Monitoring Subclinical Thyroid Disease

Author: Sharon M Albright, DVM, CCRT

Hypothyroidism, a common hormone disorder in dogs, is defined by deficient thyroid hormone levels and is usually caused by auto-immune destruction of the thyroid gland. Hypothyroidism is often diagnosed in middle-aged, large-breed dogs, but can occur in any dog. Clinical signs are caused by slowed cell metabolism and include lethargy, weight gain, and skin and coat changes such as dry coat and hair loss. Veterinarians diagnose hypothyroidism based on clinical signs and measurement of various hormone levels in the blood. Treatment is often successful but requires life-long administration of an oral hormone supplement.

Most dogs with subclinical thyroiditis continue to have thyroid testing abnormalities long-term.

Thyroid Hormone Tests

Total thyroxine (TT4): Thyroxine is the primary hormone produced by the thyroid gland. This test measures the amount of thyroxine bound to proteins and floating freely in the bloodstream.

Free thyroxine (FT4): This test measures only thyroxine that is floating freely in the bloodstream and is less affected by medications or other illnesses.

Total tri-iodothyronine (TT3): Another form of thyroid hormone created by modification of T4 outside of the thyroid gland.

Thyroglobulin autoantibodies (TgAA): A measurement of antibodies that bind to thyroglobulin, a protein involved in the production of T3 and T4. These autoantibodies indicate inflammation within the thyroid gland.

Thyroid stimulation hormone (TSH): TSH is produced by the pituitary gland and stimulates the thyroid gland to increase hormone production.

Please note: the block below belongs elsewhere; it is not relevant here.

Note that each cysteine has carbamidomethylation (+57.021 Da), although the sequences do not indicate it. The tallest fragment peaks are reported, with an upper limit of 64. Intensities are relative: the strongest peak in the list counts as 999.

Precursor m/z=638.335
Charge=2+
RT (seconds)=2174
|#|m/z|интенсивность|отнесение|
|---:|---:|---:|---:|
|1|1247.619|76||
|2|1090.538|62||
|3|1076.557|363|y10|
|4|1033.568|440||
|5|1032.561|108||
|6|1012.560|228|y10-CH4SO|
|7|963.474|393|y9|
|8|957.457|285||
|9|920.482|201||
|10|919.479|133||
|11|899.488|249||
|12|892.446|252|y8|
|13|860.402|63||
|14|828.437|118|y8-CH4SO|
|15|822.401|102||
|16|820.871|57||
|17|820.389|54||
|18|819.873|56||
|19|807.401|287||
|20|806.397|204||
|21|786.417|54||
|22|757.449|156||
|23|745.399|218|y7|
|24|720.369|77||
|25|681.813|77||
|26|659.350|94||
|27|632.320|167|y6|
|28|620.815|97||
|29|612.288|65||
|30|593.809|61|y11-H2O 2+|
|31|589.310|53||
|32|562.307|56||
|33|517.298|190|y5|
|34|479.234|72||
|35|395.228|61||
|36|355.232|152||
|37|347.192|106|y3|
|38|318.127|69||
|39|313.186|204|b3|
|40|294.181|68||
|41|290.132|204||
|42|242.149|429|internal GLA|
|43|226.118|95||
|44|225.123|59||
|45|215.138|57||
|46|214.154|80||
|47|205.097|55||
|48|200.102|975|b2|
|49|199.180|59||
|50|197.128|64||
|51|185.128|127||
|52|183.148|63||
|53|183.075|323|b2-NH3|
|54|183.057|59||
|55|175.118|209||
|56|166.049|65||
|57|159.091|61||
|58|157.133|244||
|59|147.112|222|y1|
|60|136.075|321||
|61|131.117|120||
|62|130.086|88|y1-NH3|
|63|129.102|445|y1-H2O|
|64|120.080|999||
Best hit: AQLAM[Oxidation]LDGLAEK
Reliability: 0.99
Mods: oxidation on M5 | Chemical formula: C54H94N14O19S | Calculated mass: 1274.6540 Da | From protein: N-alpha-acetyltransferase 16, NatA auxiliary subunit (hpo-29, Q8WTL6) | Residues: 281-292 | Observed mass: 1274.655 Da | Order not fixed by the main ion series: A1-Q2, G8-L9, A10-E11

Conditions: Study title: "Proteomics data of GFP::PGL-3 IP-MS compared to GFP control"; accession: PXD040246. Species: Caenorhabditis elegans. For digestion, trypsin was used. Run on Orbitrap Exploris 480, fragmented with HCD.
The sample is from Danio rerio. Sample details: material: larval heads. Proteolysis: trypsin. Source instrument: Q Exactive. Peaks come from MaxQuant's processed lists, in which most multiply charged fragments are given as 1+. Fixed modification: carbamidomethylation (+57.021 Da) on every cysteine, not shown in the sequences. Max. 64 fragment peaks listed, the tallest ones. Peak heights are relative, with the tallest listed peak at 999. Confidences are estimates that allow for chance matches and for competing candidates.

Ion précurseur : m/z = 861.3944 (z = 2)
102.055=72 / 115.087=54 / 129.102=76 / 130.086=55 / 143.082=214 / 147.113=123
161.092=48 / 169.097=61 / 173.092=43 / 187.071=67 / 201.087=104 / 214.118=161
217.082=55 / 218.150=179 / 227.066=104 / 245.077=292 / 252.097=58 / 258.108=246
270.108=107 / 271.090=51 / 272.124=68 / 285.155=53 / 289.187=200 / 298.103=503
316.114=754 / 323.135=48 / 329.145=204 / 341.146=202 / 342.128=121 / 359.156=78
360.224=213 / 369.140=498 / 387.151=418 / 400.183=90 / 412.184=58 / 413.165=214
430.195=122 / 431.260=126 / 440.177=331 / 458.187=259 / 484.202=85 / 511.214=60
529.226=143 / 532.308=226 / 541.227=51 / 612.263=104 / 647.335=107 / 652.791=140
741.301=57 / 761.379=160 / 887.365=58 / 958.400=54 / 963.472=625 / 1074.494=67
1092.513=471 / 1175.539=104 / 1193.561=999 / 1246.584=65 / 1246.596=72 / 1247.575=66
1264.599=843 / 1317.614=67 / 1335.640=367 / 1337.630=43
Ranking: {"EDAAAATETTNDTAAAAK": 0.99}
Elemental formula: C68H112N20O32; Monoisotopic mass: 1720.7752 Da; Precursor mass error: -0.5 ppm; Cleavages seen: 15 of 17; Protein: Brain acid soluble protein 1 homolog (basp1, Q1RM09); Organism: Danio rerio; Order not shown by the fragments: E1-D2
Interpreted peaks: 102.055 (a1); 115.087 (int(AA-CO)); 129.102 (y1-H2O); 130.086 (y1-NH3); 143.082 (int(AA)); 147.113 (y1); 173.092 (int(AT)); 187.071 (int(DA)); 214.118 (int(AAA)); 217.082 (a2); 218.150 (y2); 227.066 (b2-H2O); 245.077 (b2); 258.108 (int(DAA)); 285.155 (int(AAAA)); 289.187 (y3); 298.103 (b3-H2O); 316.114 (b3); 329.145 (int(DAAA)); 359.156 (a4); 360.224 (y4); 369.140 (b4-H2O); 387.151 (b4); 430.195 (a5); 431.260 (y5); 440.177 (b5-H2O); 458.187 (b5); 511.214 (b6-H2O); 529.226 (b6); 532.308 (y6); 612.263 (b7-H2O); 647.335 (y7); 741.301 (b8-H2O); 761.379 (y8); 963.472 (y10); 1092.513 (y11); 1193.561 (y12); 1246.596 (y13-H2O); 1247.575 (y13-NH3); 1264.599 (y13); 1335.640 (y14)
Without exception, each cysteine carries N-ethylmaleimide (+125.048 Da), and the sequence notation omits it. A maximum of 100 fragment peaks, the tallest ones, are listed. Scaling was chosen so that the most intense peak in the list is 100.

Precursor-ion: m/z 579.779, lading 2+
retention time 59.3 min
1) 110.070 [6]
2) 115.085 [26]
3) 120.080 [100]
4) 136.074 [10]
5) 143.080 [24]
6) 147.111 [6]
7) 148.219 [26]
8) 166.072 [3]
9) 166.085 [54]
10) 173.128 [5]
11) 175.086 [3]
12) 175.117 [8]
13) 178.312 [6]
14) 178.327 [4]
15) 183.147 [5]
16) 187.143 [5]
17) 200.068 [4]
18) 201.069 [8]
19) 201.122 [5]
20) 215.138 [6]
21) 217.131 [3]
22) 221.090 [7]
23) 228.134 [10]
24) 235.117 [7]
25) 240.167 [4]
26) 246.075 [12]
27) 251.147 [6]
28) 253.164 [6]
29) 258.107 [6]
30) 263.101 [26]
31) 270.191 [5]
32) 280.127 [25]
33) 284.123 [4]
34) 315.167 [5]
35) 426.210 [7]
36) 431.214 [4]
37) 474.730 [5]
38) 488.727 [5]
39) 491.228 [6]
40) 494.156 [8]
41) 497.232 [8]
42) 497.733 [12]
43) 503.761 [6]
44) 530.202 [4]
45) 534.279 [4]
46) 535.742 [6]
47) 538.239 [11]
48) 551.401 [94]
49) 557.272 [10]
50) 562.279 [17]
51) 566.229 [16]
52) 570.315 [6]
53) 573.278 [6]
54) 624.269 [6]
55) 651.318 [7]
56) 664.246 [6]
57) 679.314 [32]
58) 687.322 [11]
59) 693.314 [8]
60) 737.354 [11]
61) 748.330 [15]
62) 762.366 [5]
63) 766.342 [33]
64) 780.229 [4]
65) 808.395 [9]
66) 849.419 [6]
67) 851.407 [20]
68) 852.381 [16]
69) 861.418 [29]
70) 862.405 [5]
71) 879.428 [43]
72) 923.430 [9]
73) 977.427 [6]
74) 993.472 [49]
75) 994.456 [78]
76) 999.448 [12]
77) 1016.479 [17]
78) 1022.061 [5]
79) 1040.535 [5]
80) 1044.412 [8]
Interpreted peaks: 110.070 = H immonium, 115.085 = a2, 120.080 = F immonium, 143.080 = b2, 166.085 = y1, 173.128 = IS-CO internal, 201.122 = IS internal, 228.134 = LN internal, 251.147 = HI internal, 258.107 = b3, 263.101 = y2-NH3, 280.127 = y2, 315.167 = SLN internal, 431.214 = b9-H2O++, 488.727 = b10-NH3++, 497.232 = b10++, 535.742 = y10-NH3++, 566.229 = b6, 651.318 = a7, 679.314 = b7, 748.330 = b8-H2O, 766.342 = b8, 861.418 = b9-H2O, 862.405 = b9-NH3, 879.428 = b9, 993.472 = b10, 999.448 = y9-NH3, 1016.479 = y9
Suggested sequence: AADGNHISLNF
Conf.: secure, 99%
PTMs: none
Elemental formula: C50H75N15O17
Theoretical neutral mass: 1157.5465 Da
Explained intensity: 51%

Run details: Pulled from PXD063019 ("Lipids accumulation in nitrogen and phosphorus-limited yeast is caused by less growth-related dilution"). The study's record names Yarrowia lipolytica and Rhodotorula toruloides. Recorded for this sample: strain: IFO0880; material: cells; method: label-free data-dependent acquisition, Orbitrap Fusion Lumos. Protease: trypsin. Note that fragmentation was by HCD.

A clear diagnosis of hypothyroidism is made when a dog shows typical clinical signs and thyroid testing reveals low hormone levels, elevated TSH, and elevated TgAA. But what if the diagnosis is not so clear? 

Some dogs have a syndrome called subclinical thyroiditis. These dogs have elevated TgAA levels, indicating inflammation in the thyroid gland, but their hormone and TSH levels remain normal. Are these dogs at risk of progressing to clinical hypothyroidism? If so, how great is that risk?

A previous study showed that hormone levels remained stable in dogs with subclinical thyroiditis for one year. To assess the long-term risk of disease development, researchers at Michigan State University retested dogs with subclinical thyroiditis two to nine years after their initial testing with funding from AKC Canine Health Foundation (CHF) Grant 02659: Breed Specific Reference Ranges for Canine Thyroid Testing. They measured hormone levels and collected clinical histories from 125 dogs representing 31 different breeds.

Results recently published in the American Journal of Veterinary Research confirm that the majority of dogs with subclinical thyroiditis continue to have long-term thyroid testing abnormalities. Approximately one third of them will eventually progress to clinical hypothyroidism that requires treatment. Only a small number of them will convert to normal thyroid function. This underscores the importance of monitoring dogs with subclinical thyroiditis at least once a year or more often if clinical signs of hypothyroidism develop.

Studies like this refine our understanding of hypothyroidism - the most overdiagnosed hormonal disease in dogs. They provide scientifically sound information that guides our diagnostic and treatment decisions.  Because thyroid hormone levels are influenced by disease outside of the thyroid gland, the administration of certain medications, and a dog’s breed, it is important for veterinarians and dog owners to have this evidence. CHF and its donors remain committed to funding studies that provide this evidence and have a real impact on the health of our beloved dogs. Learn more at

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